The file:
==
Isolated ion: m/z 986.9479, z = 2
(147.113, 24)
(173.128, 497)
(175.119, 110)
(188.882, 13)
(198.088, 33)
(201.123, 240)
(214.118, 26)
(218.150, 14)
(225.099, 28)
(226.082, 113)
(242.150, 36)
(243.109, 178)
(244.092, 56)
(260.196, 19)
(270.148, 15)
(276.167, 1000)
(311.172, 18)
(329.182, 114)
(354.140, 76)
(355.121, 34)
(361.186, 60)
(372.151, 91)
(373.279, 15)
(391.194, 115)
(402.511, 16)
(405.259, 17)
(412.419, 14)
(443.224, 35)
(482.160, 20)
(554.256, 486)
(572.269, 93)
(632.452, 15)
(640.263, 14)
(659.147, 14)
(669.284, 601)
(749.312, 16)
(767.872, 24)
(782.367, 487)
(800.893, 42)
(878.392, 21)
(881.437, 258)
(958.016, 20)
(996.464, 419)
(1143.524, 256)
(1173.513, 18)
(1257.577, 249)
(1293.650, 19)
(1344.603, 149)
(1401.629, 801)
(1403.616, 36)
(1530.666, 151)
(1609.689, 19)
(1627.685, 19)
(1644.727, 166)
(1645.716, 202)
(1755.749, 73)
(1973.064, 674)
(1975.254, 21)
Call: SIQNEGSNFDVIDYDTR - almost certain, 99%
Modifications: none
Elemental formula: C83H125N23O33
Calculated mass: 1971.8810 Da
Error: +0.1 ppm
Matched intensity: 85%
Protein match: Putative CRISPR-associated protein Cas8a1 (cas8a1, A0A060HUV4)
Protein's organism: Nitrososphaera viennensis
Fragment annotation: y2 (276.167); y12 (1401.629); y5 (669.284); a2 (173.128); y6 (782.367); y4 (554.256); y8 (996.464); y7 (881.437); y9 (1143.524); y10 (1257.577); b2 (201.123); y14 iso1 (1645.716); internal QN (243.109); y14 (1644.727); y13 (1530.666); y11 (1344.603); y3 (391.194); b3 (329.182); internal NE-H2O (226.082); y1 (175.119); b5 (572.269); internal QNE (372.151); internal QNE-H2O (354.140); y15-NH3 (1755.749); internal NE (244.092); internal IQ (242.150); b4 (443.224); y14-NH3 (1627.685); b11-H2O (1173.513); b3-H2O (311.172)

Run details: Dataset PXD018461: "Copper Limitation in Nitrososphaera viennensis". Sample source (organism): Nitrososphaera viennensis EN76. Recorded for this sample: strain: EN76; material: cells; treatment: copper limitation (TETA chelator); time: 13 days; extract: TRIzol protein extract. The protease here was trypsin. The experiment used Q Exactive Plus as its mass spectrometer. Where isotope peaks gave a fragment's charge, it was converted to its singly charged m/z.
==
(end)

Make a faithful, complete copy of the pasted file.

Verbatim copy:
Isolated ion: m/z 986.9479, z = 2
(147.113, 24)
(173.128, 497)
(175.119, 110)
(188.882, 13)
(198.088, 33)
(201.123, 240)
(214.118, 26)
(218.150, 14)
(225.099, 28)
(226.082, 113)
(242.150, 36)
(243.109, 178)
(244.092, 56)
(260.196, 19)
(270.148, 15)
(276.167, 1000)
(311.172, 18)
(329.182, 114)
(354.140, 76)
(355.121, 34)
(361.186, 60)
(372.151, 91)
(373.279, 15)
(391.194, 115)
(402.511, 16)
(405.259, 17)
(412.419, 14)
(443.224, 35)
(482.160, 20)
(554.256, 486)
(572.269, 93)
(632.452, 15)
(640.263, 14)
(659.147, 14)
(669.284, 601)
(749.312, 16)
(767.872, 24)
(782.367, 487)
(800.893, 42)
(878.392, 21)
(881.437, 258)
(958.016, 20)
(996.464, 419)
(1143.524, 256)
(1173.513, 18)
(1257.577, 249)
(1293.650, 19)
(1344.603, 149)
(1401.629, 801)
(1403.616, 36)
(1530.666, 151)
(1609.689, 19)
(1627.685, 19)
(1644.727, 166)
(1645.716, 202)
(1755.749, 73)
(1973.064, 674)
(1975.254, 21)
Call: SIQNEGSNFDVIDYDTR - almost certain, 99%
Modifications: none
Elemental formula: C83H125N23O33
Calculated mass: 1971.8810 Da
Error: +0.1 ppm
Matched intensity: 85%
Protein match: Putative CRISPR-associated protein Cas8a1 (cas8a1, A0A060HUV4)
Protein's organism: Nitrososphaera viennensis
Fragment annotation: y2 (276.167); y12 (1401.629); y5 (669.284); a2 (173.128); y6 (782.367); y4 (554.256); y8 (996.464); y7 (881.437); y9 (1143.524); y10 (1257.577); b2 (201.123); y14 iso1 (1645.716); internal QN (243.109); y14 (1644.727); y13 (1530.666); y11 (1344.603); y3 (391.194); b3 (329.182); internal NE-H2O (226.082); y1 (175.119); b5 (572.269); internal QNE (372.151); internal QNE-H2O (354.140); y15-NH3 (1755.749); internal NE (244.092); internal IQ (242.150); b4 (443.224); y14-NH3 (1627.685); b11-H2O (1173.513); b3-H2O (311.172)

Run details: Dataset PXD018461: "Copper Limitation in Nitrososphaera viennensis". Sample source (organism): Nitrososphaera viennensis EN76. Recorded for this sample: strain: EN76; material: cells; treatment: copper limitation (TETA chelator); time: 13 days; extract: TRIzol protein extract. The protease here was trypsin. The experiment used Q Exactive Plus as its mass spectrometer. Where isotope peaks gave a fragment's charge, it was converted to its singly charged m/z.